Constant & True

Wake Taught Me a 'Zest for Creative Leaps'

Spring 2014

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In 1947 novelist Vladimir Nabokov found a yellow vase with blue flowers on his desk at Wellesley. A former student recalls how he strode to the blackboard and wrote, “Yellow blue vase.” “That is almost ‘I love you’ in Russian,” he remarked: ya lyublu vas. “That’s probably the most important phrase I will teach you.”

Wake Forest taught me education only happens by dint of surprise. I take no pleasure in admitting this. In fact, it incites me to grandiose grumbling when that precept proves, once again, true. After all, what rational person would yoke themselves to a process whose outcomes didn’t map at least approximately to their expectations?

Wake Forest turned out to be deeply surprising. I came to Wake upon receiving a Carswell scholarship. During scholarship interviews I was asked  — after a preamble denouncing censorship — to choose a book “worthy” of banning. I panicked and banned “Lolita” by Vladimir Nabokov, a book I’d never read, on the grounds that its very literary quality made pedophilia more seductive. Nice try, Sherlock! Guiltily I bought “Lolita” and concluded that I’d sooner open a fresh hole in my head than ban it. Whatever “Lolita” is about — the rueful, shambling comedy of aging; an old-world European’s bewilderment at America; how love infinitely recedes from its object, its hopeless nimbus — it’s only glancingly related to pedophilia. It’d be a shame to withdraw this book from the world.

History professor James Barefield taught a marvelous, surprising class. Instead of a poker-faced recital of wars and treaties, he fed us period literature — say, a courtier’s diary of pre-revolutionary excesses of King Louis XIV. Jim’s approach to history was dishy, clever, unvarnished: a smashing way to enliven the subject. It imprinted in my memory as surely as Nabokov’s pronouncement to his students about a yellow blue vase.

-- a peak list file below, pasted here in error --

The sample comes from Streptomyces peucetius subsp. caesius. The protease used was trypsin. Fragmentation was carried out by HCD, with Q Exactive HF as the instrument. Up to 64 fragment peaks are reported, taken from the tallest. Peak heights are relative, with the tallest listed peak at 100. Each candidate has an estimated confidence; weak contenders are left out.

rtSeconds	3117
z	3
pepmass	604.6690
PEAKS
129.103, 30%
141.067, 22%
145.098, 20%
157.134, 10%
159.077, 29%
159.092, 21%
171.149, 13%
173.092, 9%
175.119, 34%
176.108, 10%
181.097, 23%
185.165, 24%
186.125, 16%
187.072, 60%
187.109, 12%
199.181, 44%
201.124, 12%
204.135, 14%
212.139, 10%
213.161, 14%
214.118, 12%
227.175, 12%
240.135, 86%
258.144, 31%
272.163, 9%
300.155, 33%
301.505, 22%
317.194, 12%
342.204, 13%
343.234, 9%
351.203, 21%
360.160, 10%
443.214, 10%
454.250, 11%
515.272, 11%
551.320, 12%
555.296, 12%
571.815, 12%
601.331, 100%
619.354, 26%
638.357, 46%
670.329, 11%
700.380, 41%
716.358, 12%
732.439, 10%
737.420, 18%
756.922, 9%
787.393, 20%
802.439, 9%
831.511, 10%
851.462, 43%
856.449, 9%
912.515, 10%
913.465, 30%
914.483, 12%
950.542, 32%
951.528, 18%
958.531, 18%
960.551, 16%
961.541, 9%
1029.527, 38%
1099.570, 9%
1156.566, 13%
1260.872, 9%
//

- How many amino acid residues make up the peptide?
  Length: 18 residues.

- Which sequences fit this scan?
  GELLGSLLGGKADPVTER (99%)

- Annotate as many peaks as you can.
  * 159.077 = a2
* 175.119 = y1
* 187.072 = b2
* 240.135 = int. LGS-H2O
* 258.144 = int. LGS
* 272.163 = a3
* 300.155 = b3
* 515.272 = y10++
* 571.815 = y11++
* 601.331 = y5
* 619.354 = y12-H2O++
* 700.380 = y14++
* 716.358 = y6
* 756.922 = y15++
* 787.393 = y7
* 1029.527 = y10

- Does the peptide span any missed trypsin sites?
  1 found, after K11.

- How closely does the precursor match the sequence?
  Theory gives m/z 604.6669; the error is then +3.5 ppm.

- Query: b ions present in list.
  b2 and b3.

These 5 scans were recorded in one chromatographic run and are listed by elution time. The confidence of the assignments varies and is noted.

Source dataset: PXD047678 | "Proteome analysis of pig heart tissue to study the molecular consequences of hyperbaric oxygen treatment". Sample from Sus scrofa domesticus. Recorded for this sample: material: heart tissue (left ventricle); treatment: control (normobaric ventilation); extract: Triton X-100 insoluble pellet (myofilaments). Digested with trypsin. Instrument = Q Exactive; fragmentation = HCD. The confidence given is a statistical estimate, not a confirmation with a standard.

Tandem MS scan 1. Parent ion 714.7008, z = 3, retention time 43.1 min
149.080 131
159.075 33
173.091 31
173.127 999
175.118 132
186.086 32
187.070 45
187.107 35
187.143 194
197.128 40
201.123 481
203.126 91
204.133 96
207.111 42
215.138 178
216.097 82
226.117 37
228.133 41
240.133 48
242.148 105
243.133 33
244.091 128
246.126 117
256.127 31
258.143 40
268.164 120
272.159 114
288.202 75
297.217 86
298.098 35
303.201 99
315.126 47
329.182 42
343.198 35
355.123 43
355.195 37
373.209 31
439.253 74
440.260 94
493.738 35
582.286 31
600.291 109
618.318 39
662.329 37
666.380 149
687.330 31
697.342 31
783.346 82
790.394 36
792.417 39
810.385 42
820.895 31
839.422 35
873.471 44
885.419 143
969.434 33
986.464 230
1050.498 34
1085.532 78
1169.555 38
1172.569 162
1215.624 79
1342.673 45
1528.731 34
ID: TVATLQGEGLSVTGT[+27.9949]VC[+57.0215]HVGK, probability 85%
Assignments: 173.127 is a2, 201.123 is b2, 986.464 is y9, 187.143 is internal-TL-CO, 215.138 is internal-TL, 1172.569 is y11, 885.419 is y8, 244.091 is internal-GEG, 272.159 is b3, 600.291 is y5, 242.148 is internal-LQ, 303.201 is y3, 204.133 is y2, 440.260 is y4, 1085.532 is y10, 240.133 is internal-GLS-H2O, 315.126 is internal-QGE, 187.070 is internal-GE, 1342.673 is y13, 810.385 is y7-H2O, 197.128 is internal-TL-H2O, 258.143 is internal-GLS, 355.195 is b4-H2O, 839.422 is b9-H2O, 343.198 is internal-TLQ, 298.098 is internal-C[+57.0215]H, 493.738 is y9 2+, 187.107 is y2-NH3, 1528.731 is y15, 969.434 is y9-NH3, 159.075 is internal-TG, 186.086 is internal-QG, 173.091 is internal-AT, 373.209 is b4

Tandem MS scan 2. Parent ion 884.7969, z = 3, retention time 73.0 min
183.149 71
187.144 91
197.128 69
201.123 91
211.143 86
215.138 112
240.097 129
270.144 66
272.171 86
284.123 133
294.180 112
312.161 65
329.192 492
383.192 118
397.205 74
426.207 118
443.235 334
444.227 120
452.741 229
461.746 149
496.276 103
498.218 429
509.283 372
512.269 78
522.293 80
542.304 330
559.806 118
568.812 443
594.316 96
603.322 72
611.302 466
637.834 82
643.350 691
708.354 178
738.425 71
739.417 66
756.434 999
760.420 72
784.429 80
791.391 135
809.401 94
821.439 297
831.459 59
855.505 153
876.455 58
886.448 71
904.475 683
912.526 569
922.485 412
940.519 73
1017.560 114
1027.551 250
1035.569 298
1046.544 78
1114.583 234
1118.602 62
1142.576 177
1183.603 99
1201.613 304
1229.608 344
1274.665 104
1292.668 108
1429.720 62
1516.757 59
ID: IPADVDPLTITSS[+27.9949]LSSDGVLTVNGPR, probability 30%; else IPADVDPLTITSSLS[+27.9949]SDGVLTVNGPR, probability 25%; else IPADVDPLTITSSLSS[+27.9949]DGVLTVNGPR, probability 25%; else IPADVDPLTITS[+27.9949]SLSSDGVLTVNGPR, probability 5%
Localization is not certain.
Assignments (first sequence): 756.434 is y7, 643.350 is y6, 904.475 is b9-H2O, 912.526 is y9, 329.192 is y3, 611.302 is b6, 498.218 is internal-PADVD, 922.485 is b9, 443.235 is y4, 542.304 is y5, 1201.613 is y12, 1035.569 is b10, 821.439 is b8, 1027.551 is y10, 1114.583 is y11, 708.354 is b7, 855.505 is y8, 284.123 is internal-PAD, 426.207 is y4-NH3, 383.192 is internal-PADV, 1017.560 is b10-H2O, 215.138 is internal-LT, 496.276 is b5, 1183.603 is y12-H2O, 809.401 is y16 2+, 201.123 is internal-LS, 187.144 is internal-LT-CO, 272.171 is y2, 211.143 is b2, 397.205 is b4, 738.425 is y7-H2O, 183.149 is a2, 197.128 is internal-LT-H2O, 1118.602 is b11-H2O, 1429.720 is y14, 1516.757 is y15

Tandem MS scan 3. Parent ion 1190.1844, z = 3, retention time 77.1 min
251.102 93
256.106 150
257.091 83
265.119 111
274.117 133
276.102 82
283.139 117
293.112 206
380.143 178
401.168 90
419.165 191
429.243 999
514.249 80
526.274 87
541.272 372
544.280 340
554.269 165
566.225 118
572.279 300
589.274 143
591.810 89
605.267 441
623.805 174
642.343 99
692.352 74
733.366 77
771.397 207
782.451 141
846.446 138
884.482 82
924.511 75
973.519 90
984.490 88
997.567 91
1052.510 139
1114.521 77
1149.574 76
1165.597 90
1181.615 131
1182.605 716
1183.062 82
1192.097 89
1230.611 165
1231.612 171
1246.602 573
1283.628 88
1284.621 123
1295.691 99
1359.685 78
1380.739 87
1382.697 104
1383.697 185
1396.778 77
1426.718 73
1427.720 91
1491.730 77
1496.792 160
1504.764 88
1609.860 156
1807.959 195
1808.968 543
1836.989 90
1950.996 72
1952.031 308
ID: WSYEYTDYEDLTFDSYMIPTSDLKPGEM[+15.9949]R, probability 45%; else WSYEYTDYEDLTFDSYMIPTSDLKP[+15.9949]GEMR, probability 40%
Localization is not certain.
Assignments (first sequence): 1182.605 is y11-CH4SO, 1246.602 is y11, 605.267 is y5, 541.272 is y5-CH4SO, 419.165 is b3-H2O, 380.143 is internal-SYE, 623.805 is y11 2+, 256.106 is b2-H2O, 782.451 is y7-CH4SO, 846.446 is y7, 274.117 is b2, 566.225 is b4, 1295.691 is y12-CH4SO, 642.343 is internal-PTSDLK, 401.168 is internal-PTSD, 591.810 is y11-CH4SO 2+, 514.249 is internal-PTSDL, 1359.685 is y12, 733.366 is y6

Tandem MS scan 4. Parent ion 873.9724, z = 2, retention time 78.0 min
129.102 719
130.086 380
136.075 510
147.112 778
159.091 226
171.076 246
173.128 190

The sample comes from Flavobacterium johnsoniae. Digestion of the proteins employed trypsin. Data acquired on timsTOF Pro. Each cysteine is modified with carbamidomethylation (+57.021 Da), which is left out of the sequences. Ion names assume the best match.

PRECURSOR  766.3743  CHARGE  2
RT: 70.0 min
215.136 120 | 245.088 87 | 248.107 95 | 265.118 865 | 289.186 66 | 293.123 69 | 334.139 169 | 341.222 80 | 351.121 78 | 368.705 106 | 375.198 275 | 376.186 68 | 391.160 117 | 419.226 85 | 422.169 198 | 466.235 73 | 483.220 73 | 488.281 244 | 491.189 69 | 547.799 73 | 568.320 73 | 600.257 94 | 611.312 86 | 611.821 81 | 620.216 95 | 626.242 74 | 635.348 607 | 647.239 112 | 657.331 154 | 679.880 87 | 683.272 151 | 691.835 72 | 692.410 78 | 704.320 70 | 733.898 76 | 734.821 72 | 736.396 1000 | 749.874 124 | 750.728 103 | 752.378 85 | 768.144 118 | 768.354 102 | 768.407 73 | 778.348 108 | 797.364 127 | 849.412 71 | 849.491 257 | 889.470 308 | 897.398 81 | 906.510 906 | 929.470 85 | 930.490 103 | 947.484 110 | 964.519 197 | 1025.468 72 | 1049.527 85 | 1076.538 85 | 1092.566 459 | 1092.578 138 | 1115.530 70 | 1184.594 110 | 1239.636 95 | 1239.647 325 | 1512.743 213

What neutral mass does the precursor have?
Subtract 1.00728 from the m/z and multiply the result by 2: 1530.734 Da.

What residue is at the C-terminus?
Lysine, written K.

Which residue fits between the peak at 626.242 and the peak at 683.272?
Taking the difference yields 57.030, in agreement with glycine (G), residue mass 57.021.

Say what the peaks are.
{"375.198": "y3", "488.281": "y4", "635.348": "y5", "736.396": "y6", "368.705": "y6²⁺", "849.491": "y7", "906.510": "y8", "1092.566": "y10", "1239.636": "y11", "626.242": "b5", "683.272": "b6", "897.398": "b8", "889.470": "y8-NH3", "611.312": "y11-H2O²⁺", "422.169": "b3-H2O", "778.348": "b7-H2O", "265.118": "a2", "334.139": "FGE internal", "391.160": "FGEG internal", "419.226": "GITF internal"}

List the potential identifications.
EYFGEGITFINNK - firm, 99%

About that vase: the strange anecdote above comes from my book “ROY G. BIV: An Exceedingly Surprising Book About Color.” Even though the book appears years after graduation now I realize: the same zest for creative leaps Wake taught me also prompted me to write this unconventional book about color. To begin with the obvious, its earliest readers are Wake grads: my friend Joy Goodwin (’95) and my husband Seth Brodsky (’97). But the sensibility runs deeper than that. In “ROY G. BIV” I take readers on a tour of color’s meanings (following the order of the colors of the rainbow, hence the mnemonic title). I hope to tantalize readers with questions like: why are barns red? Why isn’t brown in the rainbow? And what’s the average color of the universe? Asking outlandish-seeming questions about a topic, roving between disciplines, letting your curiosity run cheerfully free: this bravery of intellect was almost quotidian among my Wake friends and professors, much rarer in subsequent life.

So what might Wake Forest’s colors, “old gold and black,” signify? An 1893 account in The Student, Wake’s literary magazine, suggests the colors stem from an early football mascot, a tiger. While Ed Wilson’s (’43) excellent film “The Essence of Wake Forest” does not discuss the school colors, Ed does distill Wake’s charm into two qualities: friendliness and honor. In the spirit of creative leaps, then, I will take Ed’s cue and invent my own interpretation of “old gold and black” as symbolizing two poles: fecundity and laughter.

Black stands for fecundity. The Uruk people of Iraq see black as signifying both ripe fruit and well-watered, arable land — a sensible response by desert-dwellers. Meanwhile, in northwestern Africa, young women don a black dress after seven days of marriage. As French ethnographer Anne Varichon explains, “The color of fertile soil, this garment bears witness to her transformation and her dreams.” Wake offers intellectual fecundity in the same vein: opened up by a simple surprise like water, transformative, dreamlike and unexpected in its effects.

As for “old gold,” “ROY G. BIV’s” yellow chapter explores saffron, an intensely golden dye derived from a purple, impossibly fragile flower. Saffron requires meticulous handling during harvest: the stigma threads must be picked by hand, placed into straw (not nylon or plastic) baskets, then painstakingly dried. (Much like education, in fact: so impervious to mechanization or hurrying-up.) Saffron was so prized that rumors sprang up as to its powers: for instance, Restoration-era medicine in Britain held that too much saffron could cause a murderous fit of giggles. My best educational moments at Wake were similarly tinted with laughter, irreverence, a giddy feeling of cosmicomedy. If Wake is rooted in black’s fecundity, then laughter is its golden blossoms — freshly cut, one imagines, in Nabokov’s yellow blue vase.


Jude Stewart (’96) writes about design and culture for Slate, The Believer, Fast Company and Print among others. Her first book, “ROY G. BIV: An Exceedingly Surprising Book About Color” is out now from Bloomsbury.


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